It’s no secret that Seiko and Citizen are the champions when it comes to affordable, in-house mechanical watches that are both stylish and reliable. Swiss counterparts like Hamilton and Tissot can’t quite match the prices of these Japanese legends, and pieces like the Seiko 5 SNK809 show just how much watch you can get for under USD 100. Orient is a third Japanese watchmaker (and is part of the Seiko Epson Corporation, so under the Seiko Group umbrella) that offers affordable watches with in-house mechanical movements. It’s sometimes overshadowed by Seiko and Citizen, but the latest unisex Orient Bambino 38 Collection is just as impressive as comparable offerings from those two juggernauts.
The new watches are part of the brand’s Classic collection and have a vintage-inspired, timeless and elegant aesthetic. The stainless steel case is 38.4mm in diameter and 12.5mm in height (44mm lug-to-lug), so the size is certainly slightly retro. A gold (colour) plated case is an option with a white dial and all models are polished. Lug width is 20mm and black or brown leather straps with a faux alligator pattern and pin buckle come standard. It’ll be easy to find aftermarket options if you’re not happy with these, but Orient’s straps work great with the cases and dials. There’s a domed mineral glass crystal protecting the dial, which is perfectly fine given the price point, and a glass exhibition caseback displays the in-house automatic. Water-resistance is only 30 metres, so it’s not meant for swimming (splashes and rain are fine). Of course, the crown doesn’t screw down, but it’s well-sized and can manually wind the watches from this Orient Bambino 38 Collection.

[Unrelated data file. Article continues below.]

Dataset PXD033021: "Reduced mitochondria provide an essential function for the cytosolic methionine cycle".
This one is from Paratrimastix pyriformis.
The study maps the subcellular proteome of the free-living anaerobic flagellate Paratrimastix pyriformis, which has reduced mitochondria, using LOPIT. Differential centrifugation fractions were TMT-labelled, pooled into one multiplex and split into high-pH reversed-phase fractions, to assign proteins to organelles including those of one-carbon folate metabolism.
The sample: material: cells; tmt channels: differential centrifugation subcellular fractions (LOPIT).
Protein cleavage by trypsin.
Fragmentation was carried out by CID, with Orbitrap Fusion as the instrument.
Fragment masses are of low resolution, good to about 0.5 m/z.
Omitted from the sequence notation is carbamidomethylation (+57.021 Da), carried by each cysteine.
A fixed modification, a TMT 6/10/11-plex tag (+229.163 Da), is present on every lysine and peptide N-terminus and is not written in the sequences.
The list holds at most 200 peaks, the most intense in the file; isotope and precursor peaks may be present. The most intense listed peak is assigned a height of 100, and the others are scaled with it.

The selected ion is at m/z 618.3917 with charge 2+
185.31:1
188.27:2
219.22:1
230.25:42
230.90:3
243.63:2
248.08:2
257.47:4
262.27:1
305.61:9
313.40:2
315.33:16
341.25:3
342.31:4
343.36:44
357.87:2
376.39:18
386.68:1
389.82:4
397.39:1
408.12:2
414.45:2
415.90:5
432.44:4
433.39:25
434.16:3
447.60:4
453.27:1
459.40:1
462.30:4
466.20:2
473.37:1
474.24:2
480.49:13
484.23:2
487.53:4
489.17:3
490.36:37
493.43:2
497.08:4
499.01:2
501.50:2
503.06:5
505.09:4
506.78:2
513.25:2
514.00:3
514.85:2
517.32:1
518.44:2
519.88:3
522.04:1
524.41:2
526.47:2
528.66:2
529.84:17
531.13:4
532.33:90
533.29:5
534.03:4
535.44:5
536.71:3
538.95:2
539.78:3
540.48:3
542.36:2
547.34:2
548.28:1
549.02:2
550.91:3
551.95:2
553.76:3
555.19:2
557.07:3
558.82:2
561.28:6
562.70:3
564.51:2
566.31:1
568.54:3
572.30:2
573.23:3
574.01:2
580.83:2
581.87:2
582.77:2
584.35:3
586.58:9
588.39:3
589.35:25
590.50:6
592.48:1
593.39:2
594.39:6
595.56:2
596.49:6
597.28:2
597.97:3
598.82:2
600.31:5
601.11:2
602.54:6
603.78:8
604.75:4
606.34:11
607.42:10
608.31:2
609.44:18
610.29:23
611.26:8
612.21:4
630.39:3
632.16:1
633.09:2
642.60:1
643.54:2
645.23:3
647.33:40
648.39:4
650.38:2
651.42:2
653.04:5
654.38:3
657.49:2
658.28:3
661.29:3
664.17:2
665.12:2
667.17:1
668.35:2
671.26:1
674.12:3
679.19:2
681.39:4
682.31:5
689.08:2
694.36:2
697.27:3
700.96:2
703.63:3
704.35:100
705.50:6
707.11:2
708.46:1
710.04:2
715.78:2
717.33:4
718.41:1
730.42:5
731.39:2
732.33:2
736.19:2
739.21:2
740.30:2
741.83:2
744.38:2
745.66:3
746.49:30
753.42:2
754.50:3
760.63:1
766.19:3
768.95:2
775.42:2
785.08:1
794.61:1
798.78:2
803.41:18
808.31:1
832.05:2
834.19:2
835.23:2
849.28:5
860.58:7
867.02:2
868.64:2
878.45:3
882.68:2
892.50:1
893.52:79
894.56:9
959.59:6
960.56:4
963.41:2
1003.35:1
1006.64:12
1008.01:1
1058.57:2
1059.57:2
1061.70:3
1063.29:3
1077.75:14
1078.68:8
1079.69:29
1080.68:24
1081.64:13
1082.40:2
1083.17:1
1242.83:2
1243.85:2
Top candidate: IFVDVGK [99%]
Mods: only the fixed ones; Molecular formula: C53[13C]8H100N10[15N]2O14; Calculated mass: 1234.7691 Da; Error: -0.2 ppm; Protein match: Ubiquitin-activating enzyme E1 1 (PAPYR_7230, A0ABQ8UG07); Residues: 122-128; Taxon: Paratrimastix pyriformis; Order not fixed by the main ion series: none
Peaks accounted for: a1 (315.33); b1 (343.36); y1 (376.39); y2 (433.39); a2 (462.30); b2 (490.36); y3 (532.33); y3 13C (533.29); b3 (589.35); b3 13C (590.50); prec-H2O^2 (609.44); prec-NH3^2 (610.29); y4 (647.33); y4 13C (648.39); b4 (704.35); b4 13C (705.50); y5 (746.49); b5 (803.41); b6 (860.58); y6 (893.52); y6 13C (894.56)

There are three convex dial colours – black, white and beige – for the uncoated steel version, and the fourth model has a white dial and gold-plated case. Applied stick indices are simple yet dressy with gold-coloured ones replacing silver on the gold-plated model. The dauphine hour and minute hands (silver, blue or golden, depending on the model) are very legible against the dials (gold on the gold model), and there’s no lume on the dial. Given the dressy watch vibe, it’s an appropriate omission. A date window sits at 3 o’clock. Overall, the dials are stylish and simple, and everything you need in an affordable, functional piece.
The in-house Japanese movement is the F6724 automatic with an accuracy rating of +25/-15 seconds per day. It’s no chronometer, but reliable and on par with Seiko and Citizen counterparts. It has 22 jewels and beats at 21,600vph (3Hz) with a 40-hour power reserve. Functions include central hours, minutes, hacking seconds and the date. It’s predictably undecorated, but the rotor is partially open-worked with a cool pattern and the brand’s logo.
The regular steel models in the Orient Bambino 38 Collection retail for EUR 275 and the gold-plated model is EUR 295. That’s a real value proposition for stylish and well-executed watches with in-house automatics. You’d be hard-pressed to find a better deal. For more information, please visit Orient’s website.